"Piracy in Somali Waters: Rising attacks impede delivery of  humanitarian assistance". UN Chronicle (United Nations Department of Public Information, Outreach, Division).
Dagne,Ted (2009), Somalia: Conditions and Prospects for Lasting Peace Pirate on US wanted list arrested in Somalia". Abcnews.go.com. 2010-05-20.
Michael Richards (14 January 2011). "Smarter Somali pirates  thwarting navies, NATO admits". AFP.
"Harpers Magazine, ''Pirates and the CIA: What would Thomas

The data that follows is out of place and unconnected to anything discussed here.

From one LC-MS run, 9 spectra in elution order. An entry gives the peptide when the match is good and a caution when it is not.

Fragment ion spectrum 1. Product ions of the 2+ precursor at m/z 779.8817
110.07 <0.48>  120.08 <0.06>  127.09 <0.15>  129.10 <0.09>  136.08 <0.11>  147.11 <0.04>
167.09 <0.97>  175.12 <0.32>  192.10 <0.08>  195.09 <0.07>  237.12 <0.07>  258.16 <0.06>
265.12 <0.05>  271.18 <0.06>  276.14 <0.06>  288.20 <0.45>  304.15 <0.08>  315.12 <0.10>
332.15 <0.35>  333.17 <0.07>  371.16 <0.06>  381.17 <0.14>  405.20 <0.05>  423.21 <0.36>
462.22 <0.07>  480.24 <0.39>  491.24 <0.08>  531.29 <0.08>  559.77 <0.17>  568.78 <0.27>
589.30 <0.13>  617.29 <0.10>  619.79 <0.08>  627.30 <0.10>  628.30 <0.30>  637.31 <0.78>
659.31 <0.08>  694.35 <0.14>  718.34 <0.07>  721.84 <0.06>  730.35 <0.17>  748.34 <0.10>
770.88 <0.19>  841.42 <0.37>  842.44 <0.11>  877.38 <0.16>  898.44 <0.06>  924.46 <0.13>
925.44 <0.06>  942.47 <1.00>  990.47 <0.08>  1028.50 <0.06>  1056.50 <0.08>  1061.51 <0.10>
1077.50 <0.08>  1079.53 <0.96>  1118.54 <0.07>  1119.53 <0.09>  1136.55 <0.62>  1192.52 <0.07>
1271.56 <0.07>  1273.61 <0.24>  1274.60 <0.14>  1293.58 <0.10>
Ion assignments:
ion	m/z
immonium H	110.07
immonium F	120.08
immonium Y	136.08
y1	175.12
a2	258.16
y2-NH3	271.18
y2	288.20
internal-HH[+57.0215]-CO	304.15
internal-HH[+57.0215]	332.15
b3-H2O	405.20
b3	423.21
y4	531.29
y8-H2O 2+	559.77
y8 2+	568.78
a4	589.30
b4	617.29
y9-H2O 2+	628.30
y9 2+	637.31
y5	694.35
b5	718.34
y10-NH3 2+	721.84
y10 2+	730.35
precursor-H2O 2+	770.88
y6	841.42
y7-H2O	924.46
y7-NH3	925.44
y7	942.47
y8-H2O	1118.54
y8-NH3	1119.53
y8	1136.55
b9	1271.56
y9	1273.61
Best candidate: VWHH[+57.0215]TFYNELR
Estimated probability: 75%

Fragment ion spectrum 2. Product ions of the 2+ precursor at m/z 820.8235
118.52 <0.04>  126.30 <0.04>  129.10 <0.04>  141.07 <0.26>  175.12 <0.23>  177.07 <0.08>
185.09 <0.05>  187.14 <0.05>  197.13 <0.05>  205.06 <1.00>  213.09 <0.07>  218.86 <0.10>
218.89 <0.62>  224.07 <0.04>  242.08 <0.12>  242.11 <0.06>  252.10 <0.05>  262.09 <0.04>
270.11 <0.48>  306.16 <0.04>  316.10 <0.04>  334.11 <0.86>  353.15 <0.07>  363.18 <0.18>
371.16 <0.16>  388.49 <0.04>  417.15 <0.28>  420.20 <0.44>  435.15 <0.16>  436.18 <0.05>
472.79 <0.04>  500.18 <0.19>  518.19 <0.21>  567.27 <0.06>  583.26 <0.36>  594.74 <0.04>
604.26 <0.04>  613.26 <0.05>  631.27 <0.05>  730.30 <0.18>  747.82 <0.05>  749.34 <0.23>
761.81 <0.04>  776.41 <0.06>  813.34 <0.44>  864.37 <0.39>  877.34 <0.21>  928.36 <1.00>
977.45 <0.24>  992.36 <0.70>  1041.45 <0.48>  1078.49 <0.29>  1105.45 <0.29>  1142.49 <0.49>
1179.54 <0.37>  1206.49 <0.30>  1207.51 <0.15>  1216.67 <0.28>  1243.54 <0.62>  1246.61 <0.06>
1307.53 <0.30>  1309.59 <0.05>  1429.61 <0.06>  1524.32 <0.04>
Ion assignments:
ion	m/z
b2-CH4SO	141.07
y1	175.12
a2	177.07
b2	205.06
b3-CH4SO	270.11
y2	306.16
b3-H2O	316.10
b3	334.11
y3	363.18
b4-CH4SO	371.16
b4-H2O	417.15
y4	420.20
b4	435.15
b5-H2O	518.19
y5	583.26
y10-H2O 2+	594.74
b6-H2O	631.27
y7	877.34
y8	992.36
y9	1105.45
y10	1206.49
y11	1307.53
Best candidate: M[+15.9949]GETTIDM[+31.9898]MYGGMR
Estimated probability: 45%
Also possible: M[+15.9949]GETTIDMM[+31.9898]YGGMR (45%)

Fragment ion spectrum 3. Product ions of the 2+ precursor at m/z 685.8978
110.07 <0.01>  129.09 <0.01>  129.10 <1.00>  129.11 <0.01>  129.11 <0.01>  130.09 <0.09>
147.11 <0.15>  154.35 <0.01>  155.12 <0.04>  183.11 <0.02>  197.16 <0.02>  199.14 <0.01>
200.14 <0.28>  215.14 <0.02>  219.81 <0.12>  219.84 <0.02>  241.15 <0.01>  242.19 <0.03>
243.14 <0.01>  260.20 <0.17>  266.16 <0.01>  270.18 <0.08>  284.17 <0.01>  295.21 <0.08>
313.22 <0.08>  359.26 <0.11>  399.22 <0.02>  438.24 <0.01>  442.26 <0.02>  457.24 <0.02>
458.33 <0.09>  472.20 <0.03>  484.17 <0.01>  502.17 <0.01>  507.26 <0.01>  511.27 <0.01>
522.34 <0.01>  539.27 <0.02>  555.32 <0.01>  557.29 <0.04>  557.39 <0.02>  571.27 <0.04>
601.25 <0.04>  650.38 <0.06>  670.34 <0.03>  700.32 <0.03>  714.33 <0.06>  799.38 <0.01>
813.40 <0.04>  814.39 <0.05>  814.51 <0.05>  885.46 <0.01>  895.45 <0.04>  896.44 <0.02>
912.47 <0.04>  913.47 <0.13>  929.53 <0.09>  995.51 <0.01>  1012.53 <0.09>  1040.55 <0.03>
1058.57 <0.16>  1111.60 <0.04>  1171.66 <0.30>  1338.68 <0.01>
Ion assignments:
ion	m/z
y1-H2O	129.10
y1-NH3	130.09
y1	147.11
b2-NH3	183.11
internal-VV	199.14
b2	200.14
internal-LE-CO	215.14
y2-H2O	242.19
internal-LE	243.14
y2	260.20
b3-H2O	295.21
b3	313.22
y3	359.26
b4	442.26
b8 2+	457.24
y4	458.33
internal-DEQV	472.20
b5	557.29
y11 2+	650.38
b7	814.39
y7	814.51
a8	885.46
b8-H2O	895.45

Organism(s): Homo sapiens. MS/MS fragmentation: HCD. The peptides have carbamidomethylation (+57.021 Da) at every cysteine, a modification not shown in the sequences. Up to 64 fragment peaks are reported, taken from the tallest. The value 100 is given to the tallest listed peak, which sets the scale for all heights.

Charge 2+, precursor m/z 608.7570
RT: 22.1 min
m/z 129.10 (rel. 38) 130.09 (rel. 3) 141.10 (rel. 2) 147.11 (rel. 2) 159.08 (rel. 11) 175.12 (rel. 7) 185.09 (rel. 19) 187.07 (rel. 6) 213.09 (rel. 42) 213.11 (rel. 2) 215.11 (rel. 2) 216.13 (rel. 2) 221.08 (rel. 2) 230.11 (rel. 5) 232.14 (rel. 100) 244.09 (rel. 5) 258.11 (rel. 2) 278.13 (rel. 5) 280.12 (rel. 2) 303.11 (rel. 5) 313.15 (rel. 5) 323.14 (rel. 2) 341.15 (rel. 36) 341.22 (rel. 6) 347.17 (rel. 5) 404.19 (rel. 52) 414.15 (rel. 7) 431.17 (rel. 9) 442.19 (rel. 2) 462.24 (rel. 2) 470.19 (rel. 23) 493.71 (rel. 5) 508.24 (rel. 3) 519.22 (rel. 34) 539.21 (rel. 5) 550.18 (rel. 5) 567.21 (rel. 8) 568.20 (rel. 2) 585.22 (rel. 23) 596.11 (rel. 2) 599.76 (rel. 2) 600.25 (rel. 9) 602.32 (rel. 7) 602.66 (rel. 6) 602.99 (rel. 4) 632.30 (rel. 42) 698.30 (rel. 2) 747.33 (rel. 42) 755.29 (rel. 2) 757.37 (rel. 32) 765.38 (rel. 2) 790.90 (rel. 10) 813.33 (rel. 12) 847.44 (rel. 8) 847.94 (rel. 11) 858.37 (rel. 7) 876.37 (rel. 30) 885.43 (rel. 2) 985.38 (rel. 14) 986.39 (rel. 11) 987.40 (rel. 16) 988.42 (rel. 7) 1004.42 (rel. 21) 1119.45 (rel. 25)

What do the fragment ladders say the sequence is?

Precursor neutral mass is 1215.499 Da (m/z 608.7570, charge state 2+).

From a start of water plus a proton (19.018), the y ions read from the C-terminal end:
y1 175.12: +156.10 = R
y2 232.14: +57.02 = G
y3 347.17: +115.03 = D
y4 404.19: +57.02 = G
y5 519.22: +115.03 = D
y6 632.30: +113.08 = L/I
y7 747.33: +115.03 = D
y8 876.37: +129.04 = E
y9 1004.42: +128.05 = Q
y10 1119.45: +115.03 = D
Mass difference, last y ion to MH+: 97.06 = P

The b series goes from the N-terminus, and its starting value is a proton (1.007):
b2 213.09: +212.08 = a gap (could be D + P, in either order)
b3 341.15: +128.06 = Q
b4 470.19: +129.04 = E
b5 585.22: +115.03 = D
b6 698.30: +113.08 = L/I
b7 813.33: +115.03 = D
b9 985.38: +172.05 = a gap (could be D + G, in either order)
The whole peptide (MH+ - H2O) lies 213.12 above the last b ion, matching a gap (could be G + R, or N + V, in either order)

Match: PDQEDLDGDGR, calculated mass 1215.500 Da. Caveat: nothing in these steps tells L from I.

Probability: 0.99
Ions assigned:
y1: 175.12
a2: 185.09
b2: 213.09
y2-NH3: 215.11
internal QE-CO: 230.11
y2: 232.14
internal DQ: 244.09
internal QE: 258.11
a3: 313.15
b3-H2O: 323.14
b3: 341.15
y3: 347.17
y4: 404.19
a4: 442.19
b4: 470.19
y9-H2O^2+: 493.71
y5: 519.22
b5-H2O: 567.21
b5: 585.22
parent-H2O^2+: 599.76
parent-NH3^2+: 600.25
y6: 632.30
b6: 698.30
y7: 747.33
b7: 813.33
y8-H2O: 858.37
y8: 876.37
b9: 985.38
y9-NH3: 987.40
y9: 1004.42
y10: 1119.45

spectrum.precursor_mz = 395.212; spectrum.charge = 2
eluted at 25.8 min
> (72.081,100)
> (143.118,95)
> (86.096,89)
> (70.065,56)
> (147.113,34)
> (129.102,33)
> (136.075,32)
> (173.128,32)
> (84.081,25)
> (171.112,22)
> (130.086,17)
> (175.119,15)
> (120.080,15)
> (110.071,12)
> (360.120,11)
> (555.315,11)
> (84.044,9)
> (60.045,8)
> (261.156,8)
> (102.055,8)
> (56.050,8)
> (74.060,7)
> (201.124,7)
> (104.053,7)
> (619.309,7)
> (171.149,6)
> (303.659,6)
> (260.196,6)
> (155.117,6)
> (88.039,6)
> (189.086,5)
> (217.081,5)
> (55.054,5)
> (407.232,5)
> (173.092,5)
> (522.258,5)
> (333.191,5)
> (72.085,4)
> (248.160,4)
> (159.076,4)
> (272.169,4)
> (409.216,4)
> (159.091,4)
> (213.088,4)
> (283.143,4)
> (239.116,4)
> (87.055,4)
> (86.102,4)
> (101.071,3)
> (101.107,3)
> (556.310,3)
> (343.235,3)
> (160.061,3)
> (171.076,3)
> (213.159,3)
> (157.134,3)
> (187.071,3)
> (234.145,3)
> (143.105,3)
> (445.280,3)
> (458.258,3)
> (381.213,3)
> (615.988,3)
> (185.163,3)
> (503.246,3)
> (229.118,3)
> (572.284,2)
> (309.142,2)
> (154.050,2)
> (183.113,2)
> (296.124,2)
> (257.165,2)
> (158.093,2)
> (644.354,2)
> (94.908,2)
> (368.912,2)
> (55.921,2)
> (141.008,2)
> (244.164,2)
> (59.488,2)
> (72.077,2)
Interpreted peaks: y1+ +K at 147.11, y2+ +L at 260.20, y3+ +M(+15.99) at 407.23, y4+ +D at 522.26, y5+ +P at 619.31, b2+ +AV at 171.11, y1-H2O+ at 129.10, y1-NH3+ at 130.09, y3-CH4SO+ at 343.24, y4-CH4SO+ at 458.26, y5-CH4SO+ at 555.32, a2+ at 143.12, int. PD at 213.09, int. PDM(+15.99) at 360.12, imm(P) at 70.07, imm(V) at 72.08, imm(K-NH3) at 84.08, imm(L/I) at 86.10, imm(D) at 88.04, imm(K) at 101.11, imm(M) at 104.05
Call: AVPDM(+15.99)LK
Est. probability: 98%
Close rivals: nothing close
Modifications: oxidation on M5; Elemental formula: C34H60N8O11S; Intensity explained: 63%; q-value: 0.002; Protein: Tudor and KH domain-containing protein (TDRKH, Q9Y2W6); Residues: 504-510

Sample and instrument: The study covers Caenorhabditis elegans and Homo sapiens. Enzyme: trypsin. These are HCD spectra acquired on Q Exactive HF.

Jefferson have done?'' by Ken Silverstein, 9 April 2009, but modified on 12 April".
Pflanz, Mike (2009-01-14). "Cargo ship escapes Somali pirates
Malaysian commandos free tanker". Ennahar Online. 22 January 2011.
"Somali pirates seize Singaporean tanker off the coast of 
Kenya". Reuter Africa. May 2, 2011.
http://www.forbes.com/feeds/ap/2011/10/11/general-af-west-africa-piracy_8727653.html
http://www.thecuttingedgenews.com/index.php?article=11267
Washington-based Joshua E. London is the author of Victory in 
Tripoli: How America’s War with the Barbary Pirates Established the U.S. Navy and Shaped a Nation (John Wiley & Sons, September 2005).